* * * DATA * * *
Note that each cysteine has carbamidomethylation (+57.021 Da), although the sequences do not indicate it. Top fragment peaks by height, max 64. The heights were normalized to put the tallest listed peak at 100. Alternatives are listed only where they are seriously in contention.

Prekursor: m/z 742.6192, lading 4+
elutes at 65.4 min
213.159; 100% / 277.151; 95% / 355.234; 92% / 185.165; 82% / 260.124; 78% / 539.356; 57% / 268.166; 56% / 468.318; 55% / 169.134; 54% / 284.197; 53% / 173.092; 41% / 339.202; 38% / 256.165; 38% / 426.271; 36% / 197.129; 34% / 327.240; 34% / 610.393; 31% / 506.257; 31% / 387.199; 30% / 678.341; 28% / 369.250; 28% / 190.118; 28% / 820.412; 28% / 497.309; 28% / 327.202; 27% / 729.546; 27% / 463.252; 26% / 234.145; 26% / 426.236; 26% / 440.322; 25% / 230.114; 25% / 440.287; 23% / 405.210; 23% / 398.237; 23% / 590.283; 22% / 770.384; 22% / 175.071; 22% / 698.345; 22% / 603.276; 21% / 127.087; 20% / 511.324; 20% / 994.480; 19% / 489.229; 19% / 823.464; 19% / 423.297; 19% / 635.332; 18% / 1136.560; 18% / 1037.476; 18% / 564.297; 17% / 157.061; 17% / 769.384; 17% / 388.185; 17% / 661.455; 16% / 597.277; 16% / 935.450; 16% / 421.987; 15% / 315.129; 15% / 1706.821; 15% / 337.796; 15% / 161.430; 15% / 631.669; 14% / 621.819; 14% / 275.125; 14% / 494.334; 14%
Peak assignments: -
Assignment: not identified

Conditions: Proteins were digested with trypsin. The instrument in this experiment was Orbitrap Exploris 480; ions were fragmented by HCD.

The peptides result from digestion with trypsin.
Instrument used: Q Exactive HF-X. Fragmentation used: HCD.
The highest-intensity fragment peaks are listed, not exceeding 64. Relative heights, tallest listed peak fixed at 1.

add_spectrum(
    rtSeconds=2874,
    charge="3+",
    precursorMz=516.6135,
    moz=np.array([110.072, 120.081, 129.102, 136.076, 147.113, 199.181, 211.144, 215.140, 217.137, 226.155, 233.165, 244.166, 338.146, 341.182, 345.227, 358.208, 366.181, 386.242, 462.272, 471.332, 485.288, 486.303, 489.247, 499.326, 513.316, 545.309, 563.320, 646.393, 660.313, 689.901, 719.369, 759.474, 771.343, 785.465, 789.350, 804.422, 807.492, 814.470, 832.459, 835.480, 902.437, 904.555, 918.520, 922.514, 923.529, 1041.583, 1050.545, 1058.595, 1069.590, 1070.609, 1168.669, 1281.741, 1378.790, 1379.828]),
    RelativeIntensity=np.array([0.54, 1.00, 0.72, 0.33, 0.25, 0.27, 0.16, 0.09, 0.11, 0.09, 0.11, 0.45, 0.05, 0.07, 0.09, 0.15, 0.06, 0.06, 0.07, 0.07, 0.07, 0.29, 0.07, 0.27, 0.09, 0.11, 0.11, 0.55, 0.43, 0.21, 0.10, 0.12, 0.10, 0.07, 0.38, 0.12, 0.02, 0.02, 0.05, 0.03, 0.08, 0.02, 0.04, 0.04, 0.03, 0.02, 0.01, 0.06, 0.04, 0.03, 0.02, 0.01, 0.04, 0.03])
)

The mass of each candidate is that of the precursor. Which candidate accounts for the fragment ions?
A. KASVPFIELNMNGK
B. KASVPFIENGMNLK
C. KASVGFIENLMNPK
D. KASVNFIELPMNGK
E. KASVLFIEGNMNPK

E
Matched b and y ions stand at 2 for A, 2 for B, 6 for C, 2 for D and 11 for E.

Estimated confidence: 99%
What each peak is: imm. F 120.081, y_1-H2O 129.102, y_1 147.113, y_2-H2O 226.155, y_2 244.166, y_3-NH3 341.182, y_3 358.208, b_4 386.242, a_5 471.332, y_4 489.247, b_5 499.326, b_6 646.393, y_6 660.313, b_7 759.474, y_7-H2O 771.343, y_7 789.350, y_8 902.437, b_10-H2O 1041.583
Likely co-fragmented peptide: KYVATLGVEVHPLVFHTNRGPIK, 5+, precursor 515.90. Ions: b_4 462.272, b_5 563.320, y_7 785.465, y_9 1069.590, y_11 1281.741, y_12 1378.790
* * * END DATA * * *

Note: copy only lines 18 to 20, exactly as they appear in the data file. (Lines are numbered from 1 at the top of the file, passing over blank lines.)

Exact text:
The mass of each candidate is that of the precursor. Which candidate accounts for the fragment ions?
A. KASVPFIELNMNGK
B. KASVPFIENGMNLK